Poor requirements or a willingness to change requirements on the fly continues to waste taxpayers' money in IT projects. Surety bonds are used to guaranty performance of federal construction projects and should be used for IT projects. Although it is seen as a way to hold the contractor accountable, it can and should be used to hold the buyer accountable. Senior officials should require bonds and use them as a method ...more »
Despite a growing body of evidence that fixating on costs actually increases them, acquisition personnel insist on making every transaction cost-based. Sections 2379 and 2306a(d) of Title 10, USC, for instance, provide limited authority to obtain cost and pricing information for major weapons systems and their component parts where certified cost data are not required. This authority is over-applied in practice and ...more »
In business, time is money. In war, time is lives. Companies and the warfighter alike are threatened by the glacial pace of current procurement cycles. Purchases that have always taken months now take years. As prominent authorities on policy have noted (citing examples such as unmanned systems and MRAP), the USG often has the most success when bypassing the system entirely: “When it is necessary to go around the ...more »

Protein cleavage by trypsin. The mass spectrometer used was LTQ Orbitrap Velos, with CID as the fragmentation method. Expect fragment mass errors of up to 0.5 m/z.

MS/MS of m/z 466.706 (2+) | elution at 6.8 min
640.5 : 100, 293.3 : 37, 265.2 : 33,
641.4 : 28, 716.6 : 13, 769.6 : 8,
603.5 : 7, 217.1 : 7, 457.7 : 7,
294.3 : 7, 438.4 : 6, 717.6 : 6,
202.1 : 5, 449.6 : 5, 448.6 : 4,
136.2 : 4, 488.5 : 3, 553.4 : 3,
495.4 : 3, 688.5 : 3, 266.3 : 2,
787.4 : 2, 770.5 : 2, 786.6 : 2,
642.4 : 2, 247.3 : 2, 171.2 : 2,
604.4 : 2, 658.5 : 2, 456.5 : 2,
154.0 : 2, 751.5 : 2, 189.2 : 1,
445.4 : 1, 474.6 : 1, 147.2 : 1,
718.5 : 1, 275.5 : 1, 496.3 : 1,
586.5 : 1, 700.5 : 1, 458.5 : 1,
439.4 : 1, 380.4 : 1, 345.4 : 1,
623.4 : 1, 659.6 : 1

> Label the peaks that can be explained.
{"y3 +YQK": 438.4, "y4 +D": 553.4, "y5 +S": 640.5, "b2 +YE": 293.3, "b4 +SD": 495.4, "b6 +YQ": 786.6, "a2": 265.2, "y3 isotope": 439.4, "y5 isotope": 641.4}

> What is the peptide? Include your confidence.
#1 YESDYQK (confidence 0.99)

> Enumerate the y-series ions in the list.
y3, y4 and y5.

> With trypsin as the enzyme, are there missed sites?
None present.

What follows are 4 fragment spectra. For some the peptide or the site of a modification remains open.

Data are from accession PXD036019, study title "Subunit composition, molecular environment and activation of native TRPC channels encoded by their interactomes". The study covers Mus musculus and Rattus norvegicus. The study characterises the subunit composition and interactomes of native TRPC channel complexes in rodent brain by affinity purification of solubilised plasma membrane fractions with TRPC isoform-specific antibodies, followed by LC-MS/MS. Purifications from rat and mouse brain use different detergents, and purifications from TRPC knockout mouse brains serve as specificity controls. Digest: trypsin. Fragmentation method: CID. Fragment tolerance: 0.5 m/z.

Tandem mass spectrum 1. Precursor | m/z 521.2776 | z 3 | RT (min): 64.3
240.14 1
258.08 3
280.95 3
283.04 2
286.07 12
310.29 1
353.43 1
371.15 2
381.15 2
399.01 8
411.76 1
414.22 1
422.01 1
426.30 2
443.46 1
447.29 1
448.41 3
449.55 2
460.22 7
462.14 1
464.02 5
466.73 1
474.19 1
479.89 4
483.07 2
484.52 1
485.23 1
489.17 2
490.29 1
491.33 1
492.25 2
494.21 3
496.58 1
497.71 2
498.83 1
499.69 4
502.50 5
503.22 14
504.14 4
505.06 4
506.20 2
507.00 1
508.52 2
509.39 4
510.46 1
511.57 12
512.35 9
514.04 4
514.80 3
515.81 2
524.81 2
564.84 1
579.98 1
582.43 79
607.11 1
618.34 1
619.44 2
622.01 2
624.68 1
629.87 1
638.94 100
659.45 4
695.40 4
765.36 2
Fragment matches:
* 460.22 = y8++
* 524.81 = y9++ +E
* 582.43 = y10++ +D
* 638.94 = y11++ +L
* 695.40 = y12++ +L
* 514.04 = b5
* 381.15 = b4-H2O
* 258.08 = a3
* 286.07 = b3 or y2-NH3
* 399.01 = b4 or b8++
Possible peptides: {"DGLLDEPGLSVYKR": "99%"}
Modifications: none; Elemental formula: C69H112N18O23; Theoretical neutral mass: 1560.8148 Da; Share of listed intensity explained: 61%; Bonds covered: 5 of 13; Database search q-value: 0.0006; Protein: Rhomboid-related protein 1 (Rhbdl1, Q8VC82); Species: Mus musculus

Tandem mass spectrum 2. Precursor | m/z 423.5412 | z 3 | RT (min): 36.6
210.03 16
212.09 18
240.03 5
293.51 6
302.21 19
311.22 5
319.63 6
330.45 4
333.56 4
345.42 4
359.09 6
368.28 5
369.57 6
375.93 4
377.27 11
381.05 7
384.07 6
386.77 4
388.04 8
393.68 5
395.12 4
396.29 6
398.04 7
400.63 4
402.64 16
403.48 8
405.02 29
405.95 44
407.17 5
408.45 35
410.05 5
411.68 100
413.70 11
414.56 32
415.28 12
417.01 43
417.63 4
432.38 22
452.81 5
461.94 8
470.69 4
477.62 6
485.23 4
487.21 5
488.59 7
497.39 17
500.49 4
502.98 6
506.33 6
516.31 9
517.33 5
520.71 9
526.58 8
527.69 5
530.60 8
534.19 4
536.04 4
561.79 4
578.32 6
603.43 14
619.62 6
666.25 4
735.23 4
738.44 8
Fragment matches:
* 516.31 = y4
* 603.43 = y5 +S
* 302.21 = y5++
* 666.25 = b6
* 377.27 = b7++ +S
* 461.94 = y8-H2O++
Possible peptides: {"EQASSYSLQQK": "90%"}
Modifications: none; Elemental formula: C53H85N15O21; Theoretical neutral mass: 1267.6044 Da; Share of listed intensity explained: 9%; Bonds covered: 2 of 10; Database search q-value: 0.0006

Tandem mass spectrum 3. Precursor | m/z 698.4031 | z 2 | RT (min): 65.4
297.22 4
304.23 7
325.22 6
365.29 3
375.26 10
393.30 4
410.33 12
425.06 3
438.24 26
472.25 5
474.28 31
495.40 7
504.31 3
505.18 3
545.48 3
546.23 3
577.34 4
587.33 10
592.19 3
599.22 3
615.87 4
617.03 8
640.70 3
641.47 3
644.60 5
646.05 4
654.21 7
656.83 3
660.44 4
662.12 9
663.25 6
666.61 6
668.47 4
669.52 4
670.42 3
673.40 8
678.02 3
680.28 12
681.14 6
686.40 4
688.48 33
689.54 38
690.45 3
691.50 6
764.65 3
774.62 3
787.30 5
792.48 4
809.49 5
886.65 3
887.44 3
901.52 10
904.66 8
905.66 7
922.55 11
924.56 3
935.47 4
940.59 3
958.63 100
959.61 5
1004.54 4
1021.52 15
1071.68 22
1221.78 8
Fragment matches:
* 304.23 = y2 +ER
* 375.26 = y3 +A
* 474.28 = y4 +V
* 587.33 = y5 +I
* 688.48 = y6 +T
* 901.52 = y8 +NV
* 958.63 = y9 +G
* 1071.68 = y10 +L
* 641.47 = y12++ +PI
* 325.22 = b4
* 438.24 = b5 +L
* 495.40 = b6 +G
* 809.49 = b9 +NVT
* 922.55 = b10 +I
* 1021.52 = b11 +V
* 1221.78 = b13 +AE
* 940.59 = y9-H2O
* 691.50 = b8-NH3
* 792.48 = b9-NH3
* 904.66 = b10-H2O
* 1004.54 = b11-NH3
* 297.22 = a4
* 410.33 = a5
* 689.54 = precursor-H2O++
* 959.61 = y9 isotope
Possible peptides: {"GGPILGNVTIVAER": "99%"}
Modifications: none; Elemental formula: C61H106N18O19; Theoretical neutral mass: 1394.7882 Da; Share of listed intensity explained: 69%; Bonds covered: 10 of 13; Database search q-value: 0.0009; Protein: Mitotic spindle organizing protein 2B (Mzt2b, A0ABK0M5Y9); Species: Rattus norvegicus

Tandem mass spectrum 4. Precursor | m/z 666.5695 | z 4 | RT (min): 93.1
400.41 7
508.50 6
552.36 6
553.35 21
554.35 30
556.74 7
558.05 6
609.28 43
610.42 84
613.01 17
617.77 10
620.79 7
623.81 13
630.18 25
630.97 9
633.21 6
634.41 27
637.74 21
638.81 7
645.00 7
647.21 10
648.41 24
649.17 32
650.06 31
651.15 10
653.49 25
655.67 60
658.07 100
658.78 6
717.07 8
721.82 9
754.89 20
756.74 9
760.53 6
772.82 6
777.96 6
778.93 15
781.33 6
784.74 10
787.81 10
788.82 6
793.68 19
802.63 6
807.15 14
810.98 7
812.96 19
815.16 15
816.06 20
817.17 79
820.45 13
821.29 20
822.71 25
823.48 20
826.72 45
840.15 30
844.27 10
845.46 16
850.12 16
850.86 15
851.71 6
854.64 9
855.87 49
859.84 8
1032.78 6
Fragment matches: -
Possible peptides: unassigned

If the USG did not pay for development, it has no skin in the game. Include a presumption under FAR 2.101 that an item is commercial if developed entirely at private expense. Such items can be purchased at firm fixed prices and with no schedule or development risk to the USG. These advantages are undercut, however, if such items cannot be purchased efficiently (or at all). The increased transaction costs and complex ...more »
If a member of the Chief Acquisition Officers Council has never participated with a contractor in developing a formal proposal in response to a Federal solicitation, each is encouraged to engage one of the Agency contractor’s and ask to observe the (painful and expensive) processes industry goes through to respond to a Federal solicitation, particularly a high dollar value procurement involving submission of a complex ...more »
Issue: Intellectual property rights as currently set forth in GSA Schedule contracts are unclear, cumbersome and unduly burdensome for contractors. The End User License Agreement (EULA) requirements remain unclear in IT Schedule 70. As such, each license agreement must be reviewed by the contracting officer and legal counsel. Recommendation: A basic set of terms should be developed that identify the key requirements ...more »
Issue: Restrictive experience requirements under the GSA Schedule program. For example, under IT Schedule 70 a company must have been in business for at least two years to be eligible for a contract. The GSA Schedule experience requirements limit access to new, innovation companies providing cutting edge technologies. It is an unnecessary barrier to entry to the federal market place. Recommendation: Eliminate the mandatory ...more »